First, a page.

On Monday, August 21st, 2017, the Avantes Eclipse Team was there at the NCAR/ NASA observation post built on Casper Mountain, in Casper, Wyoming to observe and examine the eclipse from the path of totality. Nova, the creators of the award winning PBS science program, was there to document the eclipse experiments1 of Researchers like Dr. Steve Tomczyk, Sr. Scientist and Section Head at the National Center for Atmospheric Research, Hight Altitude Observatory2.
The Casper Mountain site provided Researchers an outstanding observation point along the path of totality, partly due to the reduction of atmospheric pressure at elevated altitudes but also the arid conditions of the high plains also enabled the Scientists to get the observations3 of the solar phenomenon as clear as possible.
Casper Mountain Eclipse Conditions
Casper Mountain was lucky to enjoy the best weather conditions for observing the solar eclipse. The Casper Mountain camp was located directly on the path of totality with a mild 76 degrees, low humidity and near cloudless sky located at approximately 8,000 ft. or 2,438 meters above sea level4.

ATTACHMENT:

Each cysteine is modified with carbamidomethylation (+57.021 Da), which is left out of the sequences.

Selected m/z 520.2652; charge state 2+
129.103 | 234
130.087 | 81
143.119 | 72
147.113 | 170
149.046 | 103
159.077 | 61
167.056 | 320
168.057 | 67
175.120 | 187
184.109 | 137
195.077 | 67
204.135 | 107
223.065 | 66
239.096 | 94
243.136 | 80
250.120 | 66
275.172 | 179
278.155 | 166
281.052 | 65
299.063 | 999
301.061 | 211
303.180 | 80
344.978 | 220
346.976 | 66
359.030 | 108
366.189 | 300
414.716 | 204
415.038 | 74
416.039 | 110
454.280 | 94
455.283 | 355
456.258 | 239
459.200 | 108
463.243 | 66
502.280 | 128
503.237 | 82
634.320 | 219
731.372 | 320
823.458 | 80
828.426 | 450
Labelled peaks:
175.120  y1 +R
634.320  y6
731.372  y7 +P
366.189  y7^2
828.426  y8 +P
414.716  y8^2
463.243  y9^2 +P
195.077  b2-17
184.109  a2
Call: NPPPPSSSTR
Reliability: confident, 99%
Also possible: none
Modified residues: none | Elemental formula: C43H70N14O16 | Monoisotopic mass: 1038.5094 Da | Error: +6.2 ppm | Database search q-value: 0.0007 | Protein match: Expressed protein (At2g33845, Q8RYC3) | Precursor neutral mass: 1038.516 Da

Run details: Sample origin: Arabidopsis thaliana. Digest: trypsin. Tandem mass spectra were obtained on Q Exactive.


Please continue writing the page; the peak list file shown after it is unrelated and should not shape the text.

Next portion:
The moon made first contact with the sun5 starting at 10:22 am MST local time. During this first contact stage, the observable light started to dim noticeably and temperatures started to fall. Shadows of the eclipse could be seen on the ground through devices fixed to serve as pinhole cameras. Telescopes used to look at the sun with the help of neutral density filters allowed viewers to observe sun spots on the surface of the sun. It took about an hour and twenty minutes for the moon to fully obscure the face of the sun, reaching second contact.
Viewers were able to get a short glimpse of Bailey’s beads6 and the diamond ring even before the eclipse reached totality at 11:42 am and the mountain top was shrouded in darkness. At the Casper Mountain site, totality lasted for two minutes and twenty-six seconds. The temperature dropped rapidly in the high mountain field set up as the observation post, falling from 76 degrees before first contact to 49 degrees at the lowest point.
An AvaTrek-Irradiance field kit including the AvaSpec-ULS2048x16-USB2 spectrometer, AvaTripod, Cosine Corrector and FC-UV400 400 µm fiber cable, was set up by the Avantes team. Starting at first contact, the team gathered spectra measurements every minute for the first hour of the partial eclipse phase. The team gathered spectra every 100 ms at 20 minutes before second contact at the onset of totality, through totality and lasting 5 minutes past third contact (end of totality). For 30 to 40 minutes longer into third contact, the team returned to a scan per minute sample rate.